I haven’t been back to Guangzhou, my birthplace, in over a decade. When I was younger, my family used to return every five years or so to visit relatives during the summer (bad time to go unless you’re a fan of the heat, by the way). Since they have mostly immigrated to America and sold off their homes in the mainland, there hasn’t been much reason to go back. This was my first trip to Guangzhou without my parents, but the wave of nostalgia I thought I would have was noticeably absent.
China is changing at such a rapid pace that every time I return, it feels like an entirely different place. My mom’s ancestral home has been torn down to erect new apartment buildings. If you’re lucky, the government will displace you to a new home in a well-developed part of the city. Few street vendors can be seen anymore since the major crackdown right before the 2008 Beijing Olympics, in an effort to improve the image of the country. Sadly, that’s one of the things I miss most. Ordering fish ball skewers dipped into hot sauce from metal carts, sipping Mexican coke for 1RMB a bottle before recycling them into a plastic crate, or shopping for stationery with my cousin as vendors lined all sorts of pretty pens, notebooks, and art supplies along the road. All vestiges of a past China.
Back in September of 2014, we took a trip to Hawaii and visited Honolulu and Maui. This trip was actually a continuation of a previous trip we took to Europe in November of 2013. At the time, American Airlines allowed one stopover at a North American gateway city for international AAdvantage awards provided that itinerary be completed within one year of the first flight. Living in an American Airlines gateway city, this policy essentially gave us a free one-way to anywhere in the United States, including Hawaii, within one year of the original flight. So the return flight itinerary was basically Europe -> NYC (stopover for 10 months) -> Hawaii. In April 2014, American Airlines changed their policy and no longer allowed any free stopovers, killing the free one-ways. So luckily, we got to take advantage of it before it was gone. In this post, I will be reviewing the resort we stayed at in Maui, the Andaz Maui At Wailea.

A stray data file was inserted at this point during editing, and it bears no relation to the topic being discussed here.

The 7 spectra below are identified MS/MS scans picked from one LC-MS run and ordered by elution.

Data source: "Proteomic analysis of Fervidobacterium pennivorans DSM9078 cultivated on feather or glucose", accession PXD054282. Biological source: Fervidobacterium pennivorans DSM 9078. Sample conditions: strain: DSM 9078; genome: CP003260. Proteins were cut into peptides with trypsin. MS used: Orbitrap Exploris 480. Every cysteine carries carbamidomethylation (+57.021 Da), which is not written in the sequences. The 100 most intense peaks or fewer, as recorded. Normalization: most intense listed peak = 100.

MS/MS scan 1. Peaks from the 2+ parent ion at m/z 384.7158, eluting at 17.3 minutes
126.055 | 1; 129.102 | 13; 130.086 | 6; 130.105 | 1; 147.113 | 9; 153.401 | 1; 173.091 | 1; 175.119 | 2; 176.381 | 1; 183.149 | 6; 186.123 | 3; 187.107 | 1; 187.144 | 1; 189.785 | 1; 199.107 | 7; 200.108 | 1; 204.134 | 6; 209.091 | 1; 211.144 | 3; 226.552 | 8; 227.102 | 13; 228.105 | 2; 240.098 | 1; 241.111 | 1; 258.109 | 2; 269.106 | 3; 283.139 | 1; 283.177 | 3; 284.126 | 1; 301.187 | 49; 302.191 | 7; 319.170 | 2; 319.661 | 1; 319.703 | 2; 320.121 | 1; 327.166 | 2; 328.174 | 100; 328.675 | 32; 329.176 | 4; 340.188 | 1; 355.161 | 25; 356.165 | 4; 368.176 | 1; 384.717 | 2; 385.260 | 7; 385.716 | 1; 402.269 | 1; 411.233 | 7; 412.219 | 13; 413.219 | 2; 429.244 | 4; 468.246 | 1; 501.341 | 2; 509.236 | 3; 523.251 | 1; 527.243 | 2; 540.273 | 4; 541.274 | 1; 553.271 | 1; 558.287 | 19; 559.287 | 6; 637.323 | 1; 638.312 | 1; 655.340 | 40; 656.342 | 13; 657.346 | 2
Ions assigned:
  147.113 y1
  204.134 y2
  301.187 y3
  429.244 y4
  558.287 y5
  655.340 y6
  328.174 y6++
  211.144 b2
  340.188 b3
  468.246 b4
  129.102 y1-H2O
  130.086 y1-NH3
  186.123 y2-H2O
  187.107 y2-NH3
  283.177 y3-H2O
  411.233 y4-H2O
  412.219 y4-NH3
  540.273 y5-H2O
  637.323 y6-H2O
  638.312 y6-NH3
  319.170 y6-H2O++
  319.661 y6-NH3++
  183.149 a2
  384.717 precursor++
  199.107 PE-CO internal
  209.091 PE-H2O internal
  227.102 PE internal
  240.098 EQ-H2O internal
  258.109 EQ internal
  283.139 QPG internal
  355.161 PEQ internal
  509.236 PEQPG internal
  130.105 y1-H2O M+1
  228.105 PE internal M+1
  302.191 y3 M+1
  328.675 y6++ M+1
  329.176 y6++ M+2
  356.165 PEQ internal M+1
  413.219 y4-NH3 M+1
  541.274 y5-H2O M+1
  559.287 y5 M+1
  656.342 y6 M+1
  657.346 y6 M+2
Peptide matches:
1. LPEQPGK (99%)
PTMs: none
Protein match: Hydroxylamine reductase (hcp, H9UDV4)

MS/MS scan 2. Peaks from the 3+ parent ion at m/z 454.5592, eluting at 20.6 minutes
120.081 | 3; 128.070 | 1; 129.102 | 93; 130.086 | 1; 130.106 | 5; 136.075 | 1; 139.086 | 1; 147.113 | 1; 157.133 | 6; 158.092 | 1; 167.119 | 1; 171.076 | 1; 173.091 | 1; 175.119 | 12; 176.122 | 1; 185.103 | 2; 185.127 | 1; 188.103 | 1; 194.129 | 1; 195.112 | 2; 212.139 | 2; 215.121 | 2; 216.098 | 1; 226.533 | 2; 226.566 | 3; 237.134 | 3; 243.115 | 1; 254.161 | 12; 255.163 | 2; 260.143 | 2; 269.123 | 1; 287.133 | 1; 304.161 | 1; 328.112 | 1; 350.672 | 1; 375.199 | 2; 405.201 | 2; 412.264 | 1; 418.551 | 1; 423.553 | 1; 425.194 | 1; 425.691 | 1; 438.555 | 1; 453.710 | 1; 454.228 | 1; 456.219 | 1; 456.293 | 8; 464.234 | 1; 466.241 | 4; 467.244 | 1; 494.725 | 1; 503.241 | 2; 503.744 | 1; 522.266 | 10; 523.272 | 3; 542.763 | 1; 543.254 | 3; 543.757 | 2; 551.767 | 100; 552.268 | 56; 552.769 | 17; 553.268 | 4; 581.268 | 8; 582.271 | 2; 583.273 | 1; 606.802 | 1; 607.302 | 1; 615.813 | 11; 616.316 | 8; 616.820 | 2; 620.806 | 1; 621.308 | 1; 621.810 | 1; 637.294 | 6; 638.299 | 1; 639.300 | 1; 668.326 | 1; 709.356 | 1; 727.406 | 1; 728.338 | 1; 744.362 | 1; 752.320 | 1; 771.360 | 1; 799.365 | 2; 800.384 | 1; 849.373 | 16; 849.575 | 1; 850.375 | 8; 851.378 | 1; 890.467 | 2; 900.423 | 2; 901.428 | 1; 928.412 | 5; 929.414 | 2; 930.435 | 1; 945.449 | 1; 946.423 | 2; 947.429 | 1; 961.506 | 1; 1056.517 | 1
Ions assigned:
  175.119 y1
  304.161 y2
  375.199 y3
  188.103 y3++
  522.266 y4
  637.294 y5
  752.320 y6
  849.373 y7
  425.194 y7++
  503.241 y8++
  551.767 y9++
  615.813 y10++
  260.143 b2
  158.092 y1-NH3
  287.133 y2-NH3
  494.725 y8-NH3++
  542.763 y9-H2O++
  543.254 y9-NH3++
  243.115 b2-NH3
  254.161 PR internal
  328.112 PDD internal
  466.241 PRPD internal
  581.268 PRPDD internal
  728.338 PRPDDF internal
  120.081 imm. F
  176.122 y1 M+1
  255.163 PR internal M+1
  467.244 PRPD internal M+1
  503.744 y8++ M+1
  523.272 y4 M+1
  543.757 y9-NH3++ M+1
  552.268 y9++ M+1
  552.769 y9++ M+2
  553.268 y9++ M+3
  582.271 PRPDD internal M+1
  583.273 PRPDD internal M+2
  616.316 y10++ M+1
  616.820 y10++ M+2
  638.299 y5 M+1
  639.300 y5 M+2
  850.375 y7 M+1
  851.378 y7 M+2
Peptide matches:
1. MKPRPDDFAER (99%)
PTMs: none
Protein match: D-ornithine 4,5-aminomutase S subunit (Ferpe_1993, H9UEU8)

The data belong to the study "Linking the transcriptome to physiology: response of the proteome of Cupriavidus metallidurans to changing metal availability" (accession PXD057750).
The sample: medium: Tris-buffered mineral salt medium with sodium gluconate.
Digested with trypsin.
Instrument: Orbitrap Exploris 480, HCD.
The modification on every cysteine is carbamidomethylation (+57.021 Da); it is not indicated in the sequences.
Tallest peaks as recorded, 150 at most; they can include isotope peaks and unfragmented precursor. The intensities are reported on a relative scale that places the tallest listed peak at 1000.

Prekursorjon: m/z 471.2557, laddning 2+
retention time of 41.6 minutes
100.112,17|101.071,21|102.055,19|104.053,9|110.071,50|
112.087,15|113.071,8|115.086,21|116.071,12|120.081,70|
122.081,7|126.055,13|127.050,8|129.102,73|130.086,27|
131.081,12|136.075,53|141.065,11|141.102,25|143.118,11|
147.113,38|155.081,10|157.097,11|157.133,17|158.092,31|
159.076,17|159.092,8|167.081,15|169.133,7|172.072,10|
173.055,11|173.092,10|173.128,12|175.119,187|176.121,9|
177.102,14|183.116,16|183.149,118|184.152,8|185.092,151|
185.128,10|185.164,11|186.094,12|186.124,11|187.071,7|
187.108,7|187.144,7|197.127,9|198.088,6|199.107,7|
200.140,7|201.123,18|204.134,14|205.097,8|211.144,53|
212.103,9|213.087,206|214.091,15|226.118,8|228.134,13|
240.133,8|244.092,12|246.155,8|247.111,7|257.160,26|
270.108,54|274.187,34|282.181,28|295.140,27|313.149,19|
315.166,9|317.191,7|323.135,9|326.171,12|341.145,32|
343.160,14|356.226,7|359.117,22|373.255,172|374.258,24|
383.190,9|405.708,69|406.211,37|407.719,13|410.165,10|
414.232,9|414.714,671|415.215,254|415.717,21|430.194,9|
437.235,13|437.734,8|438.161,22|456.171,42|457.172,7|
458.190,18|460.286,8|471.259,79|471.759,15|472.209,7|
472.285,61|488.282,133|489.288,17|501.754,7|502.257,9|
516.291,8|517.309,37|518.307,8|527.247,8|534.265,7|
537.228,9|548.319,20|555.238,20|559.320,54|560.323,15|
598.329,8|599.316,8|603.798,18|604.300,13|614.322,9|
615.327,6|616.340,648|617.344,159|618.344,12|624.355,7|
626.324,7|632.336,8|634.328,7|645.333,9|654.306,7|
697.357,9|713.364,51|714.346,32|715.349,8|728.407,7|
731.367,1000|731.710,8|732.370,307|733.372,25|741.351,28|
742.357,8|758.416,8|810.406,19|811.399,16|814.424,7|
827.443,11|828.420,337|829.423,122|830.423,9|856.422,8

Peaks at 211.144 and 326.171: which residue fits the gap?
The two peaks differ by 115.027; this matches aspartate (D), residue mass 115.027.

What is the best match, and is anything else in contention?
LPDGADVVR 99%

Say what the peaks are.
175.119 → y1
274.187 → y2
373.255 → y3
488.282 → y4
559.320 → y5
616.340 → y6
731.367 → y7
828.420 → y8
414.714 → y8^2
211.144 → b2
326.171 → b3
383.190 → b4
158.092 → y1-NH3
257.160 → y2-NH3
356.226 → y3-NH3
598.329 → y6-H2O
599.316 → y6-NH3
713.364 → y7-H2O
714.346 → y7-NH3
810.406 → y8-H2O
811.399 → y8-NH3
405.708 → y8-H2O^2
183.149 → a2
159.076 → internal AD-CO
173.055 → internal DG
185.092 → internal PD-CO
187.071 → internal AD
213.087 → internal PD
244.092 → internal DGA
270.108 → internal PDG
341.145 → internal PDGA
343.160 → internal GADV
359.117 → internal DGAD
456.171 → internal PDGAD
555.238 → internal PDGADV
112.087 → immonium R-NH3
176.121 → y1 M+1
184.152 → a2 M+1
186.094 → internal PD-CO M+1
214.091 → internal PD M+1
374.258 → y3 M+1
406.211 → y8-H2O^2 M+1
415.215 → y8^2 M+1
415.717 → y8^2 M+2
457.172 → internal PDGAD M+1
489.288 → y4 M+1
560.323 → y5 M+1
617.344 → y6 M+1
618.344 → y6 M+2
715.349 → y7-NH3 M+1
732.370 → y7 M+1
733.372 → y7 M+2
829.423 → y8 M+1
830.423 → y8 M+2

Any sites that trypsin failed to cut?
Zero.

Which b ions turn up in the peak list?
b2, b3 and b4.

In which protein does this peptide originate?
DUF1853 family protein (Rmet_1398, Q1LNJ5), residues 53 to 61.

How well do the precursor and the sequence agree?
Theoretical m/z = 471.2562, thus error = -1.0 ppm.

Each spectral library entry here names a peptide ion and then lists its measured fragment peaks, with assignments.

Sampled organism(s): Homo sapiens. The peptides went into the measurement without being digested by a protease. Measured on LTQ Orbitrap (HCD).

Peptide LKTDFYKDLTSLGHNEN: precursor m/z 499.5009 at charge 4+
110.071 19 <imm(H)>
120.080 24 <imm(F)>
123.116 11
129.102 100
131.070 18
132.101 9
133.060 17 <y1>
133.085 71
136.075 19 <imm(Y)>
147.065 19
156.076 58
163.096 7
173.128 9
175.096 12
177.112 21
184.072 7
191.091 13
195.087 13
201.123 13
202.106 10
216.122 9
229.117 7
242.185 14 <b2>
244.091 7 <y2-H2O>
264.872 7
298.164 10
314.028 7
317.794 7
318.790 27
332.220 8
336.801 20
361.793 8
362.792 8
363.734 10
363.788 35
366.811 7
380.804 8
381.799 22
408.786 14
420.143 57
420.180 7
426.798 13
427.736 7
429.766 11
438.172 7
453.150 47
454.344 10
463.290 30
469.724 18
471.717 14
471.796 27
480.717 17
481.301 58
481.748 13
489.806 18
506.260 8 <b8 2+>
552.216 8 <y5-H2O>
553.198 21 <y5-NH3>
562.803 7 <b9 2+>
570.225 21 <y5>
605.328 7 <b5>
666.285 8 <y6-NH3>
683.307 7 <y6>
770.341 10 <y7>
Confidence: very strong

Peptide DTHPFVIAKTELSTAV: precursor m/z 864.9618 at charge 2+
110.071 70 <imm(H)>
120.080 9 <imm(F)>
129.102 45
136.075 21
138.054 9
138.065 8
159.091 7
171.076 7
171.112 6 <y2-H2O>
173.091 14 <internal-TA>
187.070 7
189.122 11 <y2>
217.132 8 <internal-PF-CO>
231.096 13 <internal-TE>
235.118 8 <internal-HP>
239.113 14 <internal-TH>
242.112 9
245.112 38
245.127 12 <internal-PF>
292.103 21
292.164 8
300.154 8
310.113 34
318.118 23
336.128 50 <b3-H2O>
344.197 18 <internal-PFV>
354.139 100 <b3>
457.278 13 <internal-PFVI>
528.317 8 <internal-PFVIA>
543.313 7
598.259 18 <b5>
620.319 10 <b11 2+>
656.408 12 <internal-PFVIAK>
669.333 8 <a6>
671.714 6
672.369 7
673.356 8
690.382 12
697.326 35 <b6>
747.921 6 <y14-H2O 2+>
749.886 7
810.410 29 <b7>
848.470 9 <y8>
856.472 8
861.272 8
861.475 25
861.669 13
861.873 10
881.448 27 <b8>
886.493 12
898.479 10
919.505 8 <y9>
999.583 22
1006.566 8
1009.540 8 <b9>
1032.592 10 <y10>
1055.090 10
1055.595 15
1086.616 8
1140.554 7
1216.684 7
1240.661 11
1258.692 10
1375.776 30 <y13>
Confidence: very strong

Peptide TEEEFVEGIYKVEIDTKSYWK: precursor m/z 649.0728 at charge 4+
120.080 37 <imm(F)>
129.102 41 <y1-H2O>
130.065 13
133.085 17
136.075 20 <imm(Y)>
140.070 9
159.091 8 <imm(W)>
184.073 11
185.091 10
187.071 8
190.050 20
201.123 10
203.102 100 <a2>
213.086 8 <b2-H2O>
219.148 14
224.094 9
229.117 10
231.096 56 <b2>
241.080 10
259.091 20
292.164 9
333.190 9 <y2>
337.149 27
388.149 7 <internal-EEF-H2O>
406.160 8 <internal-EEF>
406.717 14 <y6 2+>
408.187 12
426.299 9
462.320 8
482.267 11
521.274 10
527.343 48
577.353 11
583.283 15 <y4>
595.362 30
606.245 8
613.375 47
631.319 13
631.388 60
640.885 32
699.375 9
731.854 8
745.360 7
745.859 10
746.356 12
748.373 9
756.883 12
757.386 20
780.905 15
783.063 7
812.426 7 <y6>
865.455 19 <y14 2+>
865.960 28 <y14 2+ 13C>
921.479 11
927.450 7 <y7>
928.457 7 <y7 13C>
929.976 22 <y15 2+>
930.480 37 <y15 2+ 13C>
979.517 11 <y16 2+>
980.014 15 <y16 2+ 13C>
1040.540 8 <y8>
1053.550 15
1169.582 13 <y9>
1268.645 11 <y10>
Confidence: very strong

Although much of Venice is very walkable, don’t be fooled by the small size of the city. We found there were lots to see and do during our 3-night stay. Like many other places in Italy, the food was fantastic and the art was abundant. I didn’t know what to expect other than a bunch of buildings that happened to be built on top of water, but it kind of felt like we were in a period drama thanks to the gorgeous architecture throughout. It’s no wonder places like Las Vegas and Epcot has created replicas of this famed city.
After watching an online video about nagashi somen, Tie and I knew we had to try it on our most recent trip to Japan. It’s a dining experience where somen noodles flow down a bamboo shoot for you to catch with your chopsticks and dip into a savory sauce to eat. Because the noodles are cold, it’s usually only available during the summer months of May – September, where diners sit on a deck overlooking a waterfall for a refreshing meal. We just made it at the beginning of May, even though the weather was still slightly brisk.